"One of the biggest challenges facing Panasonic, and all public and private organizations, is improving their understanding of the scope of an incident as it is occurring. If they did not identify either the root cause or full scope of the incident, it is highly likely that it will occur again. For instance, how did the attacker gain access to the environment, was it phishing, RDP, or an exploit? If unanswered, the attackers might strike again," Westin says.
Erfan Shadabi, cybersecurity expert at comforte AG, also believes that some of the biggest and most public data breaches can be traced back to unsecured or poorly protected data residing within cloud resources. He tells ISMG: "Most cloud providers offer only the most basic security features, especially at bare-bones price points, which simply won't cut it if your highly sensitive information (PII, transactional information, intellectual property) is destined for the cloud."
Conti is one of the most prevalent types of ransomware. It was developed by a long-running Russian cybercrime group known as Wizard Spider, according to CrowdStrike. The group is believed to be responsible for the TrickBot malware/botnet code as well as the Ryuk and BazarLoader strains of ransomware.
The Conti group and its affiliates have prolifically attacked hundreds of organizations, including Ireland's Health Service Executive in May 2021. The health service, which did not pay the ransom and called on its military to recover, recently said it spent $48 million recovering from the attack. It warned the figure may still rise to $110 million (see: Ransomware Attack: Ireland's Cleanup Costs Hit $48 Million).
Conti is aggressive and antagonizes its victims. If victims refuse to pay the ransom, it slowly leaks their sensitive data on its website. That means that even if an organization has good backups and a disaster recovery plan, they still potentially face pain from leaked data.
Voicing support for Russia amid the global condemnation of the country's attack on Ukraine was a risky move for Conti. In February, the Conti gang published a short post on a website it uses to leak the data of organizations it has compromised.
It wrote that it fully supported the Russian government and that if anyone organized a cyberattack against Russia, it would use all of its resources to strike back at the "critical infrastructures of an enemy."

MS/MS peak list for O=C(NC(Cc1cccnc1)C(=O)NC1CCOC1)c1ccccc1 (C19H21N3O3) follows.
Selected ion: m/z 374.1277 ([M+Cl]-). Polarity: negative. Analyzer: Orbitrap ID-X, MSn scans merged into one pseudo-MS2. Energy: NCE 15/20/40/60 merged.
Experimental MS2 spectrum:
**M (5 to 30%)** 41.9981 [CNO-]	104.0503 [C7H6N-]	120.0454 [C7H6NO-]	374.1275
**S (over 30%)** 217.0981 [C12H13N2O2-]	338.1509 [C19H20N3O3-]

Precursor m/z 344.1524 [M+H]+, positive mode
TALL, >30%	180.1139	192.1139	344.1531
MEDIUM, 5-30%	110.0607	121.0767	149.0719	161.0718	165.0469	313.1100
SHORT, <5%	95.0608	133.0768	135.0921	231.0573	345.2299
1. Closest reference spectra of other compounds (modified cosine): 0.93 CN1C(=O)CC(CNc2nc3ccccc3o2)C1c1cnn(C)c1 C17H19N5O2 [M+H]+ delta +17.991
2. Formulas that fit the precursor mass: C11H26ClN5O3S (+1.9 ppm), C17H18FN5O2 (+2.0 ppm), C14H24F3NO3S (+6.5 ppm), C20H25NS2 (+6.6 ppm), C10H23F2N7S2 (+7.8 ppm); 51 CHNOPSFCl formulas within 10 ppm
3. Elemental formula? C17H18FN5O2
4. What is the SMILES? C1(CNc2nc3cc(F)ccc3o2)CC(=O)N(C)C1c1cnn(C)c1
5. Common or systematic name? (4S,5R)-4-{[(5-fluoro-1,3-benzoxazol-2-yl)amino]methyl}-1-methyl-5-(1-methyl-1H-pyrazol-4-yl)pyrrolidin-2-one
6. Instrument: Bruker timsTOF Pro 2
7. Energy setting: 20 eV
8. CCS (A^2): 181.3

That post was quickly removed and another post expressing essentially the same sentiment had been published, but with a new addition that tried to temper its position: "We do not ally with any government and we condemn the ongoing war."
Organizations need to identify the full impact of a breach as the trail may go cold regarding the data they have available, but that doesn't mean the attacker didn't establish persistence or pivot to an unmonitored environment such as cloud infrastructure, Westin says. He adds that organizations that have visibility to see the full scope of an incident are in a better position to tighten their security controls based on a postmortem of the incident and increase their overall security posture.
Shadabi says these types of attacks continue to evolve in sophistication and cleverness.
"Enterprises need to remain focused on the basics: develop a defensive strategy incorporating more than just perimeter-based security, don't assume that cloud-based services are inherently safe without proper due diligence, and put a priority on emerging data-centric security methods such as tokenization and format-preserving encryption, which can apply protections directly to the sensitive data that threat actors are after," Shadabi says. "Tokenizing data as soon as it enters your enterprise workflows means that business applications and users can continue to work with that information in a protected state, but more importantly if the wrong people get hold of it, either inadvertently or through coordinated attacks like this one, the sensitive information remains obfuscated so that threat actors cannot leverage it for gain."
Heasley says recovering from a ransomware attack like this is certainly difficult but not impossible. Having been involved in the response to a similar incident himself, Heasley says the whole operation can be painstaking and there is no margin for error.
"Any slip up when dealing with the compromise of many systems on a large network could result in the attackers regaining a foothold, which would be disastrous," Heasley says.